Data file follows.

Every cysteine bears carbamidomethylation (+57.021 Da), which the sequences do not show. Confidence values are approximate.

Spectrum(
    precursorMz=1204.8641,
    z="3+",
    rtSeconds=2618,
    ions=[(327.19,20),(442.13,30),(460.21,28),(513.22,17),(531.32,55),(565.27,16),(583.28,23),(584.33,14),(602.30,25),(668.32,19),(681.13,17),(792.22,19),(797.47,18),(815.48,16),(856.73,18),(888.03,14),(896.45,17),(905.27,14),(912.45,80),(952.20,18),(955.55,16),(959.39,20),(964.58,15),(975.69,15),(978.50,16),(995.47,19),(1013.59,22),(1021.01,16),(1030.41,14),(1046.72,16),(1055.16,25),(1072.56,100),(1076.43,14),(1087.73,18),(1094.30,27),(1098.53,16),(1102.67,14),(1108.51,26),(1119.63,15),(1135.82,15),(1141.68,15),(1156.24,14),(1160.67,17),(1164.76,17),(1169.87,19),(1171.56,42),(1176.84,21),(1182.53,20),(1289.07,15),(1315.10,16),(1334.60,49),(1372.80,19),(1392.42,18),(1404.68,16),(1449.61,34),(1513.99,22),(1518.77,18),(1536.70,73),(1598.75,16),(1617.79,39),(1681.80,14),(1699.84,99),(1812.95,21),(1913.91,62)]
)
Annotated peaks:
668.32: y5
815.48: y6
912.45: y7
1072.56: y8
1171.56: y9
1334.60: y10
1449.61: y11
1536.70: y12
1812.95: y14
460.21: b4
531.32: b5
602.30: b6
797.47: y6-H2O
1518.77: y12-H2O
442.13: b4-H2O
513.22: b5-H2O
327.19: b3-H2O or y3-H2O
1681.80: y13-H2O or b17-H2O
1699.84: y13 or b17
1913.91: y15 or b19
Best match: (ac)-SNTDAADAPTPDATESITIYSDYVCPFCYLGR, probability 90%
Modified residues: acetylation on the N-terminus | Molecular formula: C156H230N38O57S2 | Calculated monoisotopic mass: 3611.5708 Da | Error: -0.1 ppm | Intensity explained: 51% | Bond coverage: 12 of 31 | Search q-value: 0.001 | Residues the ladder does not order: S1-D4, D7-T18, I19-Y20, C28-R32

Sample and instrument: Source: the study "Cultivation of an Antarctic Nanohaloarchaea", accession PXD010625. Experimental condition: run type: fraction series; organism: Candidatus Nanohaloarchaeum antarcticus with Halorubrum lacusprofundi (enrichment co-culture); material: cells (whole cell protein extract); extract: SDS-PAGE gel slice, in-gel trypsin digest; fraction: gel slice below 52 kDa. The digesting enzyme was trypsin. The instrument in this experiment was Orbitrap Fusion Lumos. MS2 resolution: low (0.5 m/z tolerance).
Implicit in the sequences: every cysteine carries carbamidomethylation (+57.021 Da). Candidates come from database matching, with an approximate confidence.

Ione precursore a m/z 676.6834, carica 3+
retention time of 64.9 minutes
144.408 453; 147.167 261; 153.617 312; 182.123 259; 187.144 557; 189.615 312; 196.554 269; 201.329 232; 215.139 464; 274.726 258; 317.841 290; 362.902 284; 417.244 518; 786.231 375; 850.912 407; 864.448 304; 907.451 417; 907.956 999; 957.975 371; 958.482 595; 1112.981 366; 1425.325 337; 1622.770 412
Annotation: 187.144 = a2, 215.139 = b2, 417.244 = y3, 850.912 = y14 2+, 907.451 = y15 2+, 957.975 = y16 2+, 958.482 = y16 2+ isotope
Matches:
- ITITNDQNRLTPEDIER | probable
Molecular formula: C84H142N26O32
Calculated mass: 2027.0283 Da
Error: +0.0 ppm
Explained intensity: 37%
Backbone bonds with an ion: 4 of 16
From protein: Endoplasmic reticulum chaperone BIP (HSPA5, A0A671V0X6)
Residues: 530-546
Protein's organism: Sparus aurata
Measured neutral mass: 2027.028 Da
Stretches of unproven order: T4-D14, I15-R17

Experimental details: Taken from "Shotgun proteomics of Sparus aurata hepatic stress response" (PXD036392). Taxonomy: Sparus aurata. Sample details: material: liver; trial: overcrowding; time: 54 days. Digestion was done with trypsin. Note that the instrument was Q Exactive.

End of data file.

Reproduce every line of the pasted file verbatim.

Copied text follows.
Every cysteine bears carbamidomethylation (+57.021 Da), which the sequences do not show. Confidence values are approximate.

Spectrum(
    precursorMz=1204.8641,
    z="3+",
    rtSeconds=2618,
    ions=[(327.19,20),(442.13,30),(460.21,28),(513.22,17),(531.32,55),(565.27,16),(583.28,23),(584.33,14),(602.30,25),(668.32,19),(681.13,17),(792.22,19),(797.47,18),(815.48,16),(856.73,18),(888.03,14),(896.45,17),(905.27,14),(912.45,80),(952.20,18),(955.55,16),(959.39,20),(964.58,15),(975.69,15),(978.50,16),(995.47,19),(1013.59,22),(1021.01,16),(1030.41,14),(1046.72,16),(1055.16,25),(1072.56,100),(1076.43,14),(1087.73,18),(1094.30,27),(1098.53,16),(1102.67,14),(1108.51,26),(1119.63,15),(1135.82,15),(1141.68,15),(1156.24,14),(1160.67,17),(1164.76,17),(1169.87,19),(1171.56,42),(1176.84,21),(1182.53,20),(1289.07,15),(1315.10,16),(1334.60,49),(1372.80,19),(1392.42,18),(1404.68,16),(1449.61,34),(1513.99,22),(1518.77,18),(1536.70,73),(1598.75,16),(1617.79,39),(1681.80,14),(1699.84,99),(1812.95,21),(1913.91,62)]
)
Annotated peaks:
668.32: y5
815.48: y6
912.45: y7
1072.56: y8
1171.56: y9
1334.60: y10
1449.61: y11
1536.70: y12
1812.95: y14
460.21: b4
531.32: b5
602.30: b6
797.47: y6-H2O
1518.77: y12-H2O
442.13: b4-H2O
513.22: b5-H2O
327.19: b3-H2O or y3-H2O
1681.80: y13-H2O or b17-H2O
1699.84: y13 or b17
1913.91: y15 or b19
Best match: (ac)-SNTDAADAPTPDATESITIYSDYVCPFCYLGR, probability 90%
Modified residues: acetylation on the N-terminus | Molecular formula: C156H230N38O57S2 | Calculated monoisotopic mass: 3611.5708 Da | Error: -0.1 ppm | Intensity explained: 51% | Bond coverage: 12 of 31 | Search q-value: 0.001 | Residues the ladder does not order: S1-D4, D7-T18, I19-Y20, C28-R32

Sample and instrument: Source: the study "Cultivation of an Antarctic Nanohaloarchaea", accession PXD010625. Experimental condition: run type: fraction series; organism: Candidatus Nanohaloarchaeum antarcticus with Halorubrum lacusprofundi (enrichment co-culture); material: cells (whole cell protein extract); extract: SDS-PAGE gel slice, in-gel trypsin digest; fraction: gel slice below 52 kDa. The digesting enzyme was trypsin. The instrument in this experiment was Orbitrap Fusion Lumos. MS2 resolution: low (0.5 m/z tolerance).
Implicit in the sequences: every cysteine carries carbamidomethylation (+57.021 Da). Candidates come from database matching, with an approximate confidence.

Ione precursore a m/z 676.6834, carica 3+
retention time of 64.9 minutes
144.408 453; 147.167 261; 153.617 312; 182.123 259; 187.144 557; 189.615 312; 196.554 269; 201.329 232; 215.139 464; 274.726 258; 317.841 290; 362.902 284; 417.244 518; 786.231 375; 850.912 407; 864.448 304; 907.451 417; 907.956 999; 957.975 371; 958.482 595; 1112.981 366; 1425.325 337; 1622.770 412
Annotation: 187.144 = a2, 215.139 = b2, 417.244 = y3, 850.912 = y14 2+, 907.451 = y15 2+, 957.975 = y16 2+, 958.482 = y16 2+ isotope
Matches:
- ITITNDQNRLTPEDIER | probable
Molecular formula: C84H142N26O32
Calculated mass: 2027.0283 Da
Error: +0.0 ppm
Explained intensity: 37%
Backbone bonds with an ion: 4 of 16
From protein: Endoplasmic reticulum chaperone BIP (HSPA5, A0A671V0X6)
Residues: 530-546
Protein's organism: Sparus aurata
Measured neutral mass: 2027.028 Da
Stretches of unproven order: T4-D14, I15-R17

Experimental details: Taken from "Shotgun proteomics of Sparus aurata hepatic stress response" (PXD036392). Taxonomy: Sparus aurata. Sample details: material: liver; trial: overcrowding; time: 54 days. Digestion was done with trypsin. Note that the instrument was Q Exactive.